A Vintage Year for Investment
We may look back on 2014 as a vintage year for investment in early stage companies in what has proved to be a very dynamic and fast changing market:-
- Crowdfunding appears to have taken off and joined the mainstream. By the end of the year, well over £1 Billion will have been lent on crowdfunding platforms and the equity platforms are also showing remarkable growth. The new FCA Regulations appear to be appropriate and proportionate and it will be interesting to see how the banking industry responds to this new competitive threat;
- There are now a number of “challenger banks” both in operation and in the pipeline and businesses at last have an alternative to banks “that like to say no”;
- Whether as a result of these new competitive pressures or the conclusion of the long painful re-structuring process which they have all had to go through, the traditional banks are once again visible and apparently “open for business”;
- It appears to have been a record year for equity investment, with nearly £1 Billion invested in the first half of the year and perhaps as much as £1.75 Billion by the end of the year;
- The EIS statistics for 2011/12 suggest that EIS Relief was claimed on about £1 Billion of capital of which approximately 74% was in London and the South East. The figures for 2012/13 are not yet available but anecdotal evidence suggest they will show a healthy increase on 2011/12;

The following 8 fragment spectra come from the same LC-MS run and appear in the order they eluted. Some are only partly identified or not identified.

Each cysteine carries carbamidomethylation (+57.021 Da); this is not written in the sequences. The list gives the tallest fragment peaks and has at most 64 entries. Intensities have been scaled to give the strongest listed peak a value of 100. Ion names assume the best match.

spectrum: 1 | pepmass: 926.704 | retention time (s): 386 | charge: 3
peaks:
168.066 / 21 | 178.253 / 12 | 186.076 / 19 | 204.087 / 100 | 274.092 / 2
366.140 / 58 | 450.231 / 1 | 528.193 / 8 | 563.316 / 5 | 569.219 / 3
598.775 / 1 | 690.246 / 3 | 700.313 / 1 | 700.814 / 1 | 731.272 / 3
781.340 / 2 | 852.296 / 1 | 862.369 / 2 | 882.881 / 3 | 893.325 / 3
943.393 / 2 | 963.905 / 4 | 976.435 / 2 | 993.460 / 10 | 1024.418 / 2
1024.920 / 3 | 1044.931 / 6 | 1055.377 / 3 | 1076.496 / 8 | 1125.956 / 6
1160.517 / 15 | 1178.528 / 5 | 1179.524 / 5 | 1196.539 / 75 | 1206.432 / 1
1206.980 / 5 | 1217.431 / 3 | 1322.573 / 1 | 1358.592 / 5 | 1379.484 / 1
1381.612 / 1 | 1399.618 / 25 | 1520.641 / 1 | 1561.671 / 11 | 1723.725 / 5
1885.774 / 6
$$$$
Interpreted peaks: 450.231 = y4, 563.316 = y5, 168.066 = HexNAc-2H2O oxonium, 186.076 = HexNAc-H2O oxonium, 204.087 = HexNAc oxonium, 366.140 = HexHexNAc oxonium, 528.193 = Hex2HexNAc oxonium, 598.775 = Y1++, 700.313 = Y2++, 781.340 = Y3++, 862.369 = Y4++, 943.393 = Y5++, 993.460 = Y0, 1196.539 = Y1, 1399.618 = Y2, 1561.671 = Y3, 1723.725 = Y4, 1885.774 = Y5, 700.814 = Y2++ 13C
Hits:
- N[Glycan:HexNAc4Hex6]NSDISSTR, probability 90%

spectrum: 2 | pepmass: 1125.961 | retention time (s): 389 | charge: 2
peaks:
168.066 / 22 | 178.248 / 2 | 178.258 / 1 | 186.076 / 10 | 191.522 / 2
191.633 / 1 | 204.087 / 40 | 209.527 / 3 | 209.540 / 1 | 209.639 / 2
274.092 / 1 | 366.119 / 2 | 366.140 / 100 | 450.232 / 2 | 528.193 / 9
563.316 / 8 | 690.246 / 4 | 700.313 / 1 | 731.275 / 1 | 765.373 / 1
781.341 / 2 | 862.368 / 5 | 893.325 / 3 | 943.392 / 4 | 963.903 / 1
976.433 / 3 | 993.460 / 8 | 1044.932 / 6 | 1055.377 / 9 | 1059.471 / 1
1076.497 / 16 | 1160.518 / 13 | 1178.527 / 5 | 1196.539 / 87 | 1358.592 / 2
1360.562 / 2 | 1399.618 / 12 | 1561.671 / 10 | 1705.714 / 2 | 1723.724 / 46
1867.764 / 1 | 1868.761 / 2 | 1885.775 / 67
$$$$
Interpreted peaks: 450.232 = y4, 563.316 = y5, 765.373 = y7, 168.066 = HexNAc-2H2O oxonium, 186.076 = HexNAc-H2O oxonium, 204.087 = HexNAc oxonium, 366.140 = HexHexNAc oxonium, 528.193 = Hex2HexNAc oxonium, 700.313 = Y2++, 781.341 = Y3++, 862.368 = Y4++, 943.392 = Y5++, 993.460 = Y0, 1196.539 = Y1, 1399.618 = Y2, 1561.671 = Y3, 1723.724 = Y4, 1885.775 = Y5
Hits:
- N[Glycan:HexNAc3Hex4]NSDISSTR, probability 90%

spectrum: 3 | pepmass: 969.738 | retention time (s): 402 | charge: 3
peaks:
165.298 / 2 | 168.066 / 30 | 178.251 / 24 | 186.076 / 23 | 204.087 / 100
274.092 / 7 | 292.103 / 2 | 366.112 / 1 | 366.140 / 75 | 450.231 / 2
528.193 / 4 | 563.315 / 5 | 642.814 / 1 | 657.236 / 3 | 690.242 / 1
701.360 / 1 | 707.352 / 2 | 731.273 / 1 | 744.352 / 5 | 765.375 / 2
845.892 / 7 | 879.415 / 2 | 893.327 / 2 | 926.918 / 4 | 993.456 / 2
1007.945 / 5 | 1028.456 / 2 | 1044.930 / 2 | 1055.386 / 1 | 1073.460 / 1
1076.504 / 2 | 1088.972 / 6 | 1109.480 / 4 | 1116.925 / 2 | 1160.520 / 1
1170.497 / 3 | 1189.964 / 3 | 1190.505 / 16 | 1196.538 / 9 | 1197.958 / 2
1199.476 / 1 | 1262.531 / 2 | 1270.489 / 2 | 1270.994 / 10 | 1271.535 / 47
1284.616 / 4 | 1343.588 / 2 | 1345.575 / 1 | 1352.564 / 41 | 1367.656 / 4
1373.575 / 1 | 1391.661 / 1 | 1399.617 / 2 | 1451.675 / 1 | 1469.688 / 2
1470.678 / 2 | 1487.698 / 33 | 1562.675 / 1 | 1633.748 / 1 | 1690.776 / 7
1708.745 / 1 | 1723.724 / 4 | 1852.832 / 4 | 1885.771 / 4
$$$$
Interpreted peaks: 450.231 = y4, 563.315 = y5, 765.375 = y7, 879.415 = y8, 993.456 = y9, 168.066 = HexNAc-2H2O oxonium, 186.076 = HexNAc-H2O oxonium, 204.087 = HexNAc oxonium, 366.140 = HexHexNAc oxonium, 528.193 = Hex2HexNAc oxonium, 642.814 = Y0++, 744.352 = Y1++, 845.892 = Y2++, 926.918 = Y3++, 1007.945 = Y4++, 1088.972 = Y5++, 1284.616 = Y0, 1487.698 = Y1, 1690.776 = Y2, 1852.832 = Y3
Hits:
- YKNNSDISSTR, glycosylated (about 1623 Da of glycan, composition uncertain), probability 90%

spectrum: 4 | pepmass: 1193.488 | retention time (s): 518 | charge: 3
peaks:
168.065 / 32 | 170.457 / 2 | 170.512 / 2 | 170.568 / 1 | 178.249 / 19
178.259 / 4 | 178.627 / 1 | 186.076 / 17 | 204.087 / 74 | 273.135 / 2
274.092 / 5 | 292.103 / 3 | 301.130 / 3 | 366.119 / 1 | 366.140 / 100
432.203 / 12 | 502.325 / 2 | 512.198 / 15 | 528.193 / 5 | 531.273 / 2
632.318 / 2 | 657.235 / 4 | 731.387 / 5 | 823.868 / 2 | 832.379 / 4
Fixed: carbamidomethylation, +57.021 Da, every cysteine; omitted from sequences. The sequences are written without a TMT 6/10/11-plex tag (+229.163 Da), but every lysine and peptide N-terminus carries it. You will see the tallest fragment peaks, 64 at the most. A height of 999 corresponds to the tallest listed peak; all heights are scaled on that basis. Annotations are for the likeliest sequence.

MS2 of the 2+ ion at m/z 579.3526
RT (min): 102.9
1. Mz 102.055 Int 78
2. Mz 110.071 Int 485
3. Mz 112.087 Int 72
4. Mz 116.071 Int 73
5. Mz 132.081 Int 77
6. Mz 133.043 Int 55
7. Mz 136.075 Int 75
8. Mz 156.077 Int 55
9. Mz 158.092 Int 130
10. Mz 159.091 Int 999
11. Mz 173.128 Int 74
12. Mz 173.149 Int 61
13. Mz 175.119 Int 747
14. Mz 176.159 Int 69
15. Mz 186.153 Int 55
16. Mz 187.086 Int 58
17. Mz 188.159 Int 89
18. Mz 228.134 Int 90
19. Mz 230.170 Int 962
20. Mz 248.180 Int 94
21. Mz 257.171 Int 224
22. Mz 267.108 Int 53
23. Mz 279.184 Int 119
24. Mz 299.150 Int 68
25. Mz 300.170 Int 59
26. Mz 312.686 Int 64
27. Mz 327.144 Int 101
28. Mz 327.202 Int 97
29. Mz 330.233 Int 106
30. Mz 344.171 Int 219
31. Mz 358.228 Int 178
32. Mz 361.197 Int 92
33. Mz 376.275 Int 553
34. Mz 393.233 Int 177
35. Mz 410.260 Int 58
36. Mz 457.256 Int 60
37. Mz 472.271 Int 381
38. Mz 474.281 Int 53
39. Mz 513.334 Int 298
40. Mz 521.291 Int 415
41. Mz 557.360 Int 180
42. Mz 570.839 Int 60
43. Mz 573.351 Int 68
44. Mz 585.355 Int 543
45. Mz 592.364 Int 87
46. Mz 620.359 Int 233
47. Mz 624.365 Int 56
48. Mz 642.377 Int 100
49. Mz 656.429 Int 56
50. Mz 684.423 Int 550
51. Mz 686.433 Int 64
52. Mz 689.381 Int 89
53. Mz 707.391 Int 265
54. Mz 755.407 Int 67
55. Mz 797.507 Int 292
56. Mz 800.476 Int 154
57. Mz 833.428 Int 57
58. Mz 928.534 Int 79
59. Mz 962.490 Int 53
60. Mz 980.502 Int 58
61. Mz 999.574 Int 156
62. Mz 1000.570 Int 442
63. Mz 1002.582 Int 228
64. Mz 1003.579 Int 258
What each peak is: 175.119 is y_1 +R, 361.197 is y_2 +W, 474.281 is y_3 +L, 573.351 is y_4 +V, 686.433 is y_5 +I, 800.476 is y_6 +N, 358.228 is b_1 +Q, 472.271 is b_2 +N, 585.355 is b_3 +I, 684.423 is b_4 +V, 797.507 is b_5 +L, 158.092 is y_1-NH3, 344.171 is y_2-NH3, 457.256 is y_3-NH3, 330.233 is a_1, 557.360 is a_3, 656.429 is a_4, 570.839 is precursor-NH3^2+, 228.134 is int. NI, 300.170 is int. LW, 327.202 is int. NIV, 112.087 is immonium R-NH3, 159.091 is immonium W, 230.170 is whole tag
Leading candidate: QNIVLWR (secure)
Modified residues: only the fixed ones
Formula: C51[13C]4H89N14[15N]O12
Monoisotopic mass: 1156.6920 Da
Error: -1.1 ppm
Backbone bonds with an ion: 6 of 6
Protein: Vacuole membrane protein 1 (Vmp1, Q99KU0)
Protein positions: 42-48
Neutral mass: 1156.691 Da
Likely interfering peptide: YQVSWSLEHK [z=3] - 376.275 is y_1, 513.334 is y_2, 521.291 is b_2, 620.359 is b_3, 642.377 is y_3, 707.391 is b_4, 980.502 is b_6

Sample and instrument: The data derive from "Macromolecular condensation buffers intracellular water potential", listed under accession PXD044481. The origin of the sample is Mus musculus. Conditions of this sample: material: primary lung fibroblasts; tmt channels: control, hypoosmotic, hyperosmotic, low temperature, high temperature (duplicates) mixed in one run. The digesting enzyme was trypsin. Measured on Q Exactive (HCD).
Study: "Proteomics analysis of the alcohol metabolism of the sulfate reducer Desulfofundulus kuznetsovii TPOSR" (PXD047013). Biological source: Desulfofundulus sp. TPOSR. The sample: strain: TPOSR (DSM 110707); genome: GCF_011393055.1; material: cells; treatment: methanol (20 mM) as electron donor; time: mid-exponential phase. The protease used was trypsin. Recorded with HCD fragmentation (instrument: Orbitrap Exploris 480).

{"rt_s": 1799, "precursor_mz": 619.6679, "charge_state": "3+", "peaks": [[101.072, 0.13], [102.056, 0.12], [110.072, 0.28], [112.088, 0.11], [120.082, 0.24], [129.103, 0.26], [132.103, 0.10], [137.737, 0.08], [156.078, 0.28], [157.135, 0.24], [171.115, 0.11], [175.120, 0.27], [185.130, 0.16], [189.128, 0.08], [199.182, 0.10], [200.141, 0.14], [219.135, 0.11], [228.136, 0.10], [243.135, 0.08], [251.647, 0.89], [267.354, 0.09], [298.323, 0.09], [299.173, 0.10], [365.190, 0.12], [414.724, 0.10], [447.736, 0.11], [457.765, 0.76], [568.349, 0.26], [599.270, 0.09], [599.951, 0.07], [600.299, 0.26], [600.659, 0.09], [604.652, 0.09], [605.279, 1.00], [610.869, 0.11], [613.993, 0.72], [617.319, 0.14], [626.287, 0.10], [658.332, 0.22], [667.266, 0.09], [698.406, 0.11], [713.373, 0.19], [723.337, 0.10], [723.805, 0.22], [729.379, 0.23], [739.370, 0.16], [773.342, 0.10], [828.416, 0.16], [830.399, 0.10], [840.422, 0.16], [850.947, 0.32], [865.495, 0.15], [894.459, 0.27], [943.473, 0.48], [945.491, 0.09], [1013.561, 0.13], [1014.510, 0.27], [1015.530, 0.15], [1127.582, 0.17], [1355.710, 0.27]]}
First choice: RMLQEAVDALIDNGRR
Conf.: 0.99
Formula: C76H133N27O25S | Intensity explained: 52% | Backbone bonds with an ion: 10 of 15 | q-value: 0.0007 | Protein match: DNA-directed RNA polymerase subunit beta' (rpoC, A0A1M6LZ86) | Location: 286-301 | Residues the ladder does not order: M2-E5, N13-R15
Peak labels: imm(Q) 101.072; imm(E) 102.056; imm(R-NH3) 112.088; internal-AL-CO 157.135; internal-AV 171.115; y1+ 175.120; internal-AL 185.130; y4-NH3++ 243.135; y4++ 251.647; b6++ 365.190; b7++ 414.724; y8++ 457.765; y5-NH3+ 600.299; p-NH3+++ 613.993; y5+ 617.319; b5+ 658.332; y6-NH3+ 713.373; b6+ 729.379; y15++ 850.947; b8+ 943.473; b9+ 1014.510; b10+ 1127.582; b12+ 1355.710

- London still dominates the early stage tech market but Edinburgh is increasingly seen as a major regional hub with three of the largest deals of the last year in Edinburgh based companies:- Skyscanner (US $80 Million); Fanduel (US $70 Million); and Nucana (US $37 Million); and about £25 Million of Angel Investment going into the Edinburgh market;
- Manchester has also embarked on a major new initiative with www.coangelinvestment.co.uk and Bristol now has its “Silicon Beach”. As people and businesses are increasingly priced out of the capital for housing, wages and accommodation costs, the regions will increasingly stand to benefit.
Our economic recovery is entirely dependent on innovation and investment and it is great to see that we have such vibrant communities of technology investors spreading across the country with sophisticated investors willing to support them.